Each participant handled a different task, with one member in charge of using the parts to build a car prototype and produce CAD models of improvements they would make based on testing, another focusing on coding to operate the vehicle and its sensors, and the third working on data collection and mapping.

The winner of this year’s HaCK was Team Sable, which included Lomanian, a mechanical engineering student from Glendale Community College; Daniel Do, an aerospace engineering student from Las Positas College in Livermore, Calif.; and Gabriel Morozowky, an electrical engineering student from Los Angeles Valley College.

“I think in the future I will not only be able to apply the programming, teamwork, communication and critical thinking skills developed during HaCK, but continue to sharpen my ability to creatively ‘think on my feet’ as was needed for the HaCK competition,” Morozowky said.

Team Sable built an autonomous smart car that could map the position of itself and surrounding objects, and communicate wirelessly via Bluetooth to a computer running a Python script written by the team. Do, Lomanian and Morozowky coded a program that helped determine where the car would go without hitting any objects, and ultimately created a data map from the vehicle.

Transfer Bridge participant Buddy Watson
Transfer Bridge participant Buddy Watson working on his team’s car prototype. (Photo: Wesley Uehara)
“My favorite aspect of competing in the HaCK was successfully running the robot and map for the first time and sharing the excitement with all my group members,” Lomanian said. “Overall, we did not come into the project with a sole goal of winning. Rather, having our hard work pay off and watching the robot and code work successfully was the most rewarding feeling of all.”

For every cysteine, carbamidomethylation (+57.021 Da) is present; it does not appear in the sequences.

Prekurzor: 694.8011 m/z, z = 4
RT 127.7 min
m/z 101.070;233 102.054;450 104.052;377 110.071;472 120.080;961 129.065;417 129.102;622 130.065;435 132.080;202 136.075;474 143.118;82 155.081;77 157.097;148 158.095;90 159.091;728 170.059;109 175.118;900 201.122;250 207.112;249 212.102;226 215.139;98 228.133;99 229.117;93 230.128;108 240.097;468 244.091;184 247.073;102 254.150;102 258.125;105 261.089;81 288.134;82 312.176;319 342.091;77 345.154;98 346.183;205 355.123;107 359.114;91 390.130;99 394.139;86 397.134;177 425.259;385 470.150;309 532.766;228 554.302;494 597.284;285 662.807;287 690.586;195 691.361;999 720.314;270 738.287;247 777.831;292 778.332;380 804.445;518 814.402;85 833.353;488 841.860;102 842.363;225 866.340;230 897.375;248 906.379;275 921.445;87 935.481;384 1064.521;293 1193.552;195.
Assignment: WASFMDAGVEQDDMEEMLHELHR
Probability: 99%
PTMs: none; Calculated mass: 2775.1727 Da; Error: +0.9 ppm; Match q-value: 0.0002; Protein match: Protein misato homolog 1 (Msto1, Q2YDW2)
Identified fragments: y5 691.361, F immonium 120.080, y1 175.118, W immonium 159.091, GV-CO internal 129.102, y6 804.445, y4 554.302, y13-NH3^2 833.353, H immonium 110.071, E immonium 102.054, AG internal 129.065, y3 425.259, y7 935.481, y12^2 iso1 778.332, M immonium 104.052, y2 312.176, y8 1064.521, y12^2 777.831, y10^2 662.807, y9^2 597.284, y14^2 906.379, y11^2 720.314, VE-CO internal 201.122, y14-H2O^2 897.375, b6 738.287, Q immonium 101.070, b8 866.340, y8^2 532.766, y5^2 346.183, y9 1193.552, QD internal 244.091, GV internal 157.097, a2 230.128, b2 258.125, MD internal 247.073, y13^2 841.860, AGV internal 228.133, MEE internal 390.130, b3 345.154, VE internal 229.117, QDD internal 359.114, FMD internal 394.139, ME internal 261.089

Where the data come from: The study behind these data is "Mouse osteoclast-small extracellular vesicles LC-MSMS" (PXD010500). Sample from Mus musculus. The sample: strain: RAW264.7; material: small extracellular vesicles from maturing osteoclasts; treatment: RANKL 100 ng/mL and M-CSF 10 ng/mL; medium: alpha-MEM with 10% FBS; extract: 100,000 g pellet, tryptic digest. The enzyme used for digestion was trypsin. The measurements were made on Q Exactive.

HaCK is designed to mimic real-world situations, helping students hone their knowledge and skills, and prepare for both their UCLA classes and future career.

“In addition to helping HaCKers further develop their design tool-belt, we wanted to help participants develop a strong engineering mindset by analyzing problems that arose along the way and determining next steps while being mindful of budgeting and material constraints,” said Gabriel Alpuerto, an undergraduate student mentor of the program.

Despite being held remotely this year, Transfer Bridge was successful in providing incoming transfer students the tools they needed for a smooth transition, especially since students would begin their first quarter at UCLA in a virtual setting.

“I actually am taking some lessons learned during HaCK and applying them to two of my classes this quarter,” Morozowky said. “Both classes have assigned work-from-home team projects and I am able to take the teamwork and communication skills used in HaCK and apply them to both groups to work more efficiently.”

Beyond teaching students new skills, Transfer Bridge offers opportunities for cohort-building and networking, as well as educational and professional support throughout the academic year.

“My experience has allowed me to start off UCLA with a strong foundation by providing me with a unique experience that will allow me to apply my technical skills, both on and off campus,” Lomanian said.

Chloe Slayter contributed to this story.